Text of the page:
We build a lot of code for Apple platforms at Google, and spend a fair amount of time trying to optimize our builds. We have noticed that Macs are quite sensitive to thermals, and have done some work attempting to track the thermal characteristics of our machines and how that affects their build speeds. Here’s some info that we discovered that may be useful in your own explorations. The intended audience for this is someone quite familiar with macOS programming.

APIs

Apple has a plethora of APIs to monitor thermals on their platforms. Warning, your mileage may vary… Note also that I am focusing on userspace APIs. Kernel hackers have many more fun exciting and barely documented ways to get at thermal info.

IOPMGetThermalWarningLevel

appears to have been introduced in macOS 10.7 and is documented to return one of three values:

The implementation for depends on looking for the ‘’ key. As far as I can tell, there is nothing that sets this key in System Configuration on macOS 10.14/10.15 so this call is useless (filed as Feedback FB7528845).

IOGetSystemLoadAdvisory and IOCopySystemLoadAdvisoryDetailed

and appear to have been introduced in macOS 10.6. returns a simple value that is not a thermal measurement, but takes thermals into consideration. returns a dictionary containing the ‘’ key. This key appears to contain one of these values:

  • = 1
  • = 2
  • = 3

The implementation for also depends on , in this case looking for the ‘’ key. Contrary to the ThermalWarning key above, this is set.

NSProcessInfo

NSProcessInfo contains some useful thermal related functionality. You can register for the , which alerts you to when you should check for updates. is documented to return the following values:

This notification does work on macOS 10.15 and has been around since macOS 10.10.3.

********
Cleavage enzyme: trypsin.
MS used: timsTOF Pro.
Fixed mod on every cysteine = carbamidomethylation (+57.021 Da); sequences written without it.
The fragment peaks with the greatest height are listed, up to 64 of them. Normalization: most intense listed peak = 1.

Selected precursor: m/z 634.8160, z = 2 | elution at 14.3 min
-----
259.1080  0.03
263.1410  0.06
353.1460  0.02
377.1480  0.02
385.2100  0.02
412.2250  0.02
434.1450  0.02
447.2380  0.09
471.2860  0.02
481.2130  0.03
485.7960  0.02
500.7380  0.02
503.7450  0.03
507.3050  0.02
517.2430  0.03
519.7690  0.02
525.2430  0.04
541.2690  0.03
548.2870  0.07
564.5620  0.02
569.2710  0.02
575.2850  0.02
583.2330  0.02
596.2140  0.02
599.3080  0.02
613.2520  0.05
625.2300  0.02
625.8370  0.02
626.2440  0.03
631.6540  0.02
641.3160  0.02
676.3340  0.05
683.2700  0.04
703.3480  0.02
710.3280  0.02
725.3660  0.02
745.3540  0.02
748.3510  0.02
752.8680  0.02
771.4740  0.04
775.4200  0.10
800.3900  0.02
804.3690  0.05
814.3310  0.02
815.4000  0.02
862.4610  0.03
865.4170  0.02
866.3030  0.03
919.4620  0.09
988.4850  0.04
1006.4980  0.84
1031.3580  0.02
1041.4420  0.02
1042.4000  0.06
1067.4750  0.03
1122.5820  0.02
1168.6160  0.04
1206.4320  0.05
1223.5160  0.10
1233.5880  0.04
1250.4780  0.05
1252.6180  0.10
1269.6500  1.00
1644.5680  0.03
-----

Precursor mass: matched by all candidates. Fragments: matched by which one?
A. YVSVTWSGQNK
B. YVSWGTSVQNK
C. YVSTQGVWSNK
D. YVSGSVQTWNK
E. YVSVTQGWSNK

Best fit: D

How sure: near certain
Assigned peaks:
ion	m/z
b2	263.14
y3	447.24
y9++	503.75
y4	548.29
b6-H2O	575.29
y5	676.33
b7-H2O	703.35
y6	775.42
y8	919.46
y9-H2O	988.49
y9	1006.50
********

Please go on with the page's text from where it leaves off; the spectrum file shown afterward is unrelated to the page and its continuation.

OSThermalNotification.h

The very hopeful sounding OSThermalNotification.h appears at first glance to only support Apple’s mobile platforms. If you look carefully though you will see which first appeared in macOS 10.10. It is just a string constant to be used with Darwin Notifications. See below for details.

Darwin Notifications [aka notify(3)]

The Darwin notification system has been around since macOS 10.3. It has a very detailed man page: . There are a couple of notification strings scattered around the headers that may be useful.

The most promising notification in IOKit is . It’s likely that this was intended to be used to notify you when to call . Unfortunately this notification never gets sent (as far as I can tell).

Other possibly useful notifications from IOKit are and which alert you when to check and respectively. Note that if you don’t want to get the system load details for you can call to get the same value as .

From we have which returns one of the following values using :

As it turns out this is what uses under the hood, and the constants appear to map:

  • =
  • =
  • =
  • =

Notifications are sent through and are posted by .

Testing

So how can we test macOS thermal code? (short of wrapping your machine up in a jacket…which we did for a while). With Xcode 11.3 Apple has introduced ways to force thermal profiles on iOS devices, but nothing exists for the Mac.

It turns out that there are a variety of command line utilities that will give you information about thermals:

powermetrics

Returns a huge amount of information about power and thermals. Probably overkill in most cases.

pmset -g thermlog

Calls and continuously. Since doesn't do anything useful, this is mainly only good for getting a continuously updated number for CPU Speed limit.

thermal

does not have a man page, but running it without any arguments gives some basic “help”. There’s some real goodness in here allowing you to simulate thermal pressure notifications, get current levels and get the thermal configuration for your machine. It turns out that these configurations are all stored in and are keyed by a per motherboard UUID. The configurations define the levels at which notifications are going to get sent.

For what it’s worth I have never been able (willing) to force my machines to report any real value higher than which is pretty surprising given that I have gotten my CPU Speed Limits down below 50. As mentioned above I had my MacBook Pro 16" doing a full build of YouTube while running two YouTube videos while wrapped in a fleece jacket, and that wasn’t sufficient to push the thermal levels above 120 (according to . My fans were going full bore, I was afraid of doing damage, and my office mates were getting annoyed. According to Apple at WWDC 2015 you only need to worry once you reach and above, but in my experience so far you are unlikely to ever reach these levels.

Conclusions

Use notify with (or the higher level). Test using .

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